Project Aurora: U.S. government, Intel aim for nation's fastest computer
By Stephen Nellis
March 18 (Reuters) - A U.S. government-led group is working
with chipmaker Intel Corp and Cray Inc to
develop and build the nation's fastest computer by 2021 for
conducting nuclear weapons and other research, officials said on
The Department of Energy and the Argonne National Laboratory
near Chicago said they are working on a supercomputer dubbed
Aurora with Intel, the world's biggest supplier of data center
chips, and Cray, which specializes in the ultra-fast machines.
The $500 million contract for the project calls on the
companies to deliver a computer with so-called exaflop
performance - that is, being able to perform 1 quintillion - or
1,000,000,000,000,000,000 - calculations per second.
If the project succeeds, Auroro would represent nearly an
order of magnitude leap over existing machines that feature
so-called petaflop performance, capable of doing 1 quadrillion,
or 1,000,000,000,000,000 - calculations a second.
It also heightens the stakes in a race in which the United
States, China, the European Union, and Japan have all announced
plans to build exaflop-capable supercomputers.
One of Aurora's primary functions would be simulating
nuclear blasts, a pillar of weapons development since the ban of
live detonation testings.
Aurora will be built with artificial intelligence
capabilities for projects such as developing better battery
materials and helping the Veterans Administration prevent
suicides, Rick Stevens, an associate lab director with Argonne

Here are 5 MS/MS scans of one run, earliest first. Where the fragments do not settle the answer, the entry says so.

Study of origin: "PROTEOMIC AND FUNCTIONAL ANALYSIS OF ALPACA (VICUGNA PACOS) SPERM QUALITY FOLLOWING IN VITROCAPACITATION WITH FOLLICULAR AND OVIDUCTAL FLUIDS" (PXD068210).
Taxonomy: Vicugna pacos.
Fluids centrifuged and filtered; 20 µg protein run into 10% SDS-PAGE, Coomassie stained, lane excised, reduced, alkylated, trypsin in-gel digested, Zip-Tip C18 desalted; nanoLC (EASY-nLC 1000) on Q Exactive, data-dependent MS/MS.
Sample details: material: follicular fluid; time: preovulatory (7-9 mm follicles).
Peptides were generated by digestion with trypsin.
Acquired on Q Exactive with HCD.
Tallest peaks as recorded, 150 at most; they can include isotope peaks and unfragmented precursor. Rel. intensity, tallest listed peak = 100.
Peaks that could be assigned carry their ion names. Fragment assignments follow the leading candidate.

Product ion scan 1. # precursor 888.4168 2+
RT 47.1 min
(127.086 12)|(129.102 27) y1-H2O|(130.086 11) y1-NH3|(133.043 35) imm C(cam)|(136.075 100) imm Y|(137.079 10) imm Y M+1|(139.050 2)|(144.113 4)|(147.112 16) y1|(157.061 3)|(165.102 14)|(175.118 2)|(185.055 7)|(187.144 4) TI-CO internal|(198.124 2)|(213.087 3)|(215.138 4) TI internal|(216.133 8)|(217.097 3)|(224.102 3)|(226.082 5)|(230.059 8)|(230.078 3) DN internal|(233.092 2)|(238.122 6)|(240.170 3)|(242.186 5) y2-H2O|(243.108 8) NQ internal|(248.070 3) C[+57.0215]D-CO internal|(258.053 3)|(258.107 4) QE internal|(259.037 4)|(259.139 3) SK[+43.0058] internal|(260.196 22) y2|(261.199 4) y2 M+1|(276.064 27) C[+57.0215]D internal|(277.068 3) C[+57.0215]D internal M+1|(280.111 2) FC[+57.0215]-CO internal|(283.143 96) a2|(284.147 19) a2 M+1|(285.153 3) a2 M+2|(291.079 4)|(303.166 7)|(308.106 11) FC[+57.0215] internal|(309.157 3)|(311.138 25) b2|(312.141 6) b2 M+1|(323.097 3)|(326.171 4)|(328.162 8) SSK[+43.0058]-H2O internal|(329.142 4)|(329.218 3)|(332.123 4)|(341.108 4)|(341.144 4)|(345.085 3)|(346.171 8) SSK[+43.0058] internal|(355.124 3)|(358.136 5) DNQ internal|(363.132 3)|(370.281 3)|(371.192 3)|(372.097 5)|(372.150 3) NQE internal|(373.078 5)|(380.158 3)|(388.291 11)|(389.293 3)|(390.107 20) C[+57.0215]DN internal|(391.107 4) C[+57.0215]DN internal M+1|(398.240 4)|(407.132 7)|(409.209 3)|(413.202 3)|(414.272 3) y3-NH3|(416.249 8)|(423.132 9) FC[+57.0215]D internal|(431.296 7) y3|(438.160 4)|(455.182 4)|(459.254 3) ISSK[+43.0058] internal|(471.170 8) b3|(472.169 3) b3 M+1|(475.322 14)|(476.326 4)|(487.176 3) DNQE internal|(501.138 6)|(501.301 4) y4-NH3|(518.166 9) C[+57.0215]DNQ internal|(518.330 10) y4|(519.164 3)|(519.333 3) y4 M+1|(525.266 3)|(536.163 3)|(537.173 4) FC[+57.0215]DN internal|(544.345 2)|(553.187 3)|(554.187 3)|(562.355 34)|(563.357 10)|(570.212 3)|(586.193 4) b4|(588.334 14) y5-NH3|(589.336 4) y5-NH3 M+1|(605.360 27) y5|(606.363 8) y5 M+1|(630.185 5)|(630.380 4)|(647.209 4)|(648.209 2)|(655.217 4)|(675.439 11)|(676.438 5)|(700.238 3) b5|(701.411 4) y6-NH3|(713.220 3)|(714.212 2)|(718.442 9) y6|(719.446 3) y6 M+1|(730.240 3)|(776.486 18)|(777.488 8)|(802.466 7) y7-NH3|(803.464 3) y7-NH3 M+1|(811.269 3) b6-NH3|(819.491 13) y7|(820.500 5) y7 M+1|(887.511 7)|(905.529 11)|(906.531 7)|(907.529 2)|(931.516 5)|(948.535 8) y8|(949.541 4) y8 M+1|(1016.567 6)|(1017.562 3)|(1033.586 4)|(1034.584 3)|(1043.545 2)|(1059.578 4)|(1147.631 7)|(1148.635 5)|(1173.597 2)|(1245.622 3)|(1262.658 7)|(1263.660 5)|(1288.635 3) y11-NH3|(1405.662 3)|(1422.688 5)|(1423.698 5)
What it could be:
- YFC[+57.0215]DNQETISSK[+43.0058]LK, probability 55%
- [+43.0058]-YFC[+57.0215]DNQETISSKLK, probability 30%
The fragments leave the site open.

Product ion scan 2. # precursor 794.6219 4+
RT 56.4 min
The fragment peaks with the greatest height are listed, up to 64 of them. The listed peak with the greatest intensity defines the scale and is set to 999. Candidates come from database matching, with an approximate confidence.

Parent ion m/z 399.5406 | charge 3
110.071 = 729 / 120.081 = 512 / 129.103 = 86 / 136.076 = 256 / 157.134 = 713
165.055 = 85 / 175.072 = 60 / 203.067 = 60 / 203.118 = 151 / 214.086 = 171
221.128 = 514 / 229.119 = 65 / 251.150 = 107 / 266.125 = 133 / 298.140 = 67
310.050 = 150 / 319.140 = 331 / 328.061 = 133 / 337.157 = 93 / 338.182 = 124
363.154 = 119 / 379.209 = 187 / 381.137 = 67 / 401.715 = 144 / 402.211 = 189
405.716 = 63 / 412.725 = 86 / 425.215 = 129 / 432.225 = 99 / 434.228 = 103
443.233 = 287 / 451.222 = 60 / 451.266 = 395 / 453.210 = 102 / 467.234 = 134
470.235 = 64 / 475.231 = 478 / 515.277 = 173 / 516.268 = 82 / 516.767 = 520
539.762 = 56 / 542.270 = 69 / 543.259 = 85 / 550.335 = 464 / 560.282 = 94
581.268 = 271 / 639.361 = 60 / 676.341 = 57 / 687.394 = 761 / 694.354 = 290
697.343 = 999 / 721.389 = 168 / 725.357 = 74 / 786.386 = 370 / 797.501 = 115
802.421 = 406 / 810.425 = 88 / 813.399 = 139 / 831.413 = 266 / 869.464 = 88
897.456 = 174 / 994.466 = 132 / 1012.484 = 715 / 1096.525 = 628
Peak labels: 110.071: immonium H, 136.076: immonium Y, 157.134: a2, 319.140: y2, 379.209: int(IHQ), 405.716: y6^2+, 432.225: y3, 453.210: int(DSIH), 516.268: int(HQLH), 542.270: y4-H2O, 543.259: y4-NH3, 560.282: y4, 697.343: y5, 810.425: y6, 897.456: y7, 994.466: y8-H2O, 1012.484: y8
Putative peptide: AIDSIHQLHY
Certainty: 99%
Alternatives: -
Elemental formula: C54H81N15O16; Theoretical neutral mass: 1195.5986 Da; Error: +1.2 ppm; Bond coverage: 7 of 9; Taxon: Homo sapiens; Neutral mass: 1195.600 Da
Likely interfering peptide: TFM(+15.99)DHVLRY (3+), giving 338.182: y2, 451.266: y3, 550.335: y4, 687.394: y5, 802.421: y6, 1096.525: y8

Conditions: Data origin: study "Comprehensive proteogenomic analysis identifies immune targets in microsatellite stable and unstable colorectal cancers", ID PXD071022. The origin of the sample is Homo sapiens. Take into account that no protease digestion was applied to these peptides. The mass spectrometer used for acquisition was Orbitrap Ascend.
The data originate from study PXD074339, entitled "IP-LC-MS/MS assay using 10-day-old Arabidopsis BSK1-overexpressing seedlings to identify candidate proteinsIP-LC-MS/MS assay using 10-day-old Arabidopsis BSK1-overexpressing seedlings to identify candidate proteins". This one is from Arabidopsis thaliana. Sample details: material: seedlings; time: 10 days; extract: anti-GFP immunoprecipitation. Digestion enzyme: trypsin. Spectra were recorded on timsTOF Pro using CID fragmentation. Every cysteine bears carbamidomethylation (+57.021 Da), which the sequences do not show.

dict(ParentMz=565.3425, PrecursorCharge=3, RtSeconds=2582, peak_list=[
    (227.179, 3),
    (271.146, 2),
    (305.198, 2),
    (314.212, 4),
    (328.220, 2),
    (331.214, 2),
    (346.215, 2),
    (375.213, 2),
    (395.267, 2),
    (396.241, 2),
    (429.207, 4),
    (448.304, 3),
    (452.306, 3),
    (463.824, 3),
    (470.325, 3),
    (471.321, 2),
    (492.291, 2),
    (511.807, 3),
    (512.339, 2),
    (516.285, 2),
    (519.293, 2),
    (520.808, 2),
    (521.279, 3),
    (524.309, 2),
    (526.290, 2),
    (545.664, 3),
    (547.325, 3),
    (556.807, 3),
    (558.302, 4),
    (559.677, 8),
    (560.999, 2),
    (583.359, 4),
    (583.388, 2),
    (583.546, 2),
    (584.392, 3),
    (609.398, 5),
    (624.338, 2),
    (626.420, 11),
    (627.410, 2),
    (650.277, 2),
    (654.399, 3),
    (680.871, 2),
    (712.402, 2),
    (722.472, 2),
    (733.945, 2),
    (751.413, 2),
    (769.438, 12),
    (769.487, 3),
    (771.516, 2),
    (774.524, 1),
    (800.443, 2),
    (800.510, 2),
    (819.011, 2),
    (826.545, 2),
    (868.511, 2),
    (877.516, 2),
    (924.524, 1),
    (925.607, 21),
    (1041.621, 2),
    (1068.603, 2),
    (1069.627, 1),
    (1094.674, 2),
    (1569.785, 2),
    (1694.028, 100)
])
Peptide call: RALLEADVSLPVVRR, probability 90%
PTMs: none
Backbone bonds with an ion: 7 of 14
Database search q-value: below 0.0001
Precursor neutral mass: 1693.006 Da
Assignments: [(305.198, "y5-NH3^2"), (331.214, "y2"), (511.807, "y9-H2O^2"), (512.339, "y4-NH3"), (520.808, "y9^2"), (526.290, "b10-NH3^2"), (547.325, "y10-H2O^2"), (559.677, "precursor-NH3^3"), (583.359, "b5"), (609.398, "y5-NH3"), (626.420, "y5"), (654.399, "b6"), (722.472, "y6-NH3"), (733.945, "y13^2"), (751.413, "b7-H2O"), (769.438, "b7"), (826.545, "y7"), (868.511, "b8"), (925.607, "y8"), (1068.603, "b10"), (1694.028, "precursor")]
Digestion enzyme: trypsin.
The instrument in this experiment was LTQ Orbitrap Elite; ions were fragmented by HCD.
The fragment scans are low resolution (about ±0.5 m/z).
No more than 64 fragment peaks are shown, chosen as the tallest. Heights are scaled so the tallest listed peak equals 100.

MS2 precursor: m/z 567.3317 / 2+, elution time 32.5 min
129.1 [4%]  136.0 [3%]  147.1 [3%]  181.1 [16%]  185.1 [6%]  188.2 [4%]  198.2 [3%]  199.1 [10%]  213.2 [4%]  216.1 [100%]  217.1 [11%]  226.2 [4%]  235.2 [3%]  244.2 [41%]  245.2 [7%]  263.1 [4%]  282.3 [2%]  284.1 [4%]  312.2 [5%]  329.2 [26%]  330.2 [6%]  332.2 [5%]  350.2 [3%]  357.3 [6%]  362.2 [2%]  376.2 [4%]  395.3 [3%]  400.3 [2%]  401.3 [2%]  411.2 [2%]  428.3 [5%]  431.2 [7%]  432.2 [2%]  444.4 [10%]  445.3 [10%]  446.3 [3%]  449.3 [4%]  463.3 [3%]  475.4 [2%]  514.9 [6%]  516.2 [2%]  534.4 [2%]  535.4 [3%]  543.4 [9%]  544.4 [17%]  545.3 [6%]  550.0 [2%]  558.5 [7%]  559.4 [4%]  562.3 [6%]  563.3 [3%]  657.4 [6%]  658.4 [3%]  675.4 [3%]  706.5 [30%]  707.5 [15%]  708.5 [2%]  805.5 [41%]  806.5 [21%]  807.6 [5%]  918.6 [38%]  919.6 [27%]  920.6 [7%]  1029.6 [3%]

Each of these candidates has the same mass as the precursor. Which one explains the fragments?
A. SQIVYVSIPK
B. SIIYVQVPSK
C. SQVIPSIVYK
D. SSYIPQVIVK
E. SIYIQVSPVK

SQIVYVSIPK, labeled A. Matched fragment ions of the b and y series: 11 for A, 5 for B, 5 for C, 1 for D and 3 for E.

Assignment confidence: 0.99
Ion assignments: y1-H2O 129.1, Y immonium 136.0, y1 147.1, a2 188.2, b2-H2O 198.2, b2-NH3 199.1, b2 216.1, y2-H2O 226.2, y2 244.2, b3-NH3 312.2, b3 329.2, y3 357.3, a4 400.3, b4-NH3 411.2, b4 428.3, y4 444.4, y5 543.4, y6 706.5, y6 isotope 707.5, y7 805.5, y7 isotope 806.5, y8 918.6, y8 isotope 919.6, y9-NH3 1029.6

overseeing the exascale computing project, said during a news
The project is a win for Intel, which will supply its Xeon
CPU chips and Optane memory chips for Aurora.
Intel has been fending off rival U.S. chipmaker Nvidia
Corp's rise in the chip content of supercomputers as
the machines take on more artificial intelligence work. Nvidia's
chips are found in five of the world's current top-10
supercomputers, though the Nvidia chips are found alongside
chips from its rivals, according to TOP500, which ranks the
The world's current most powerful machine, the Summit
supercomputer at Oak Ridge National Laboratory in Tennessee,
contains chips from International Business Machines Corp
The source of chips for supercomputers has become a factor
in trade tensions between the United States and China. The
world's third-fastest supercomputer - the Sunway TaihuLight in
China - has chips developed domestically in China.
Chirag Dekate, an analyst with Gartner who studies the
supercomputing market, said that despite the small contract size
relative to Intel's overall revenue, the work done on Aurora
will eventually filter down to the company's commercial
"It's not just a jingoistic race between the U.S. and
China," Dekate said. "The innovations that Intel is developing
here will percolate down to other parts of its business."
(Reporting by Stephen Nellis; editing by Jonathan Oatis)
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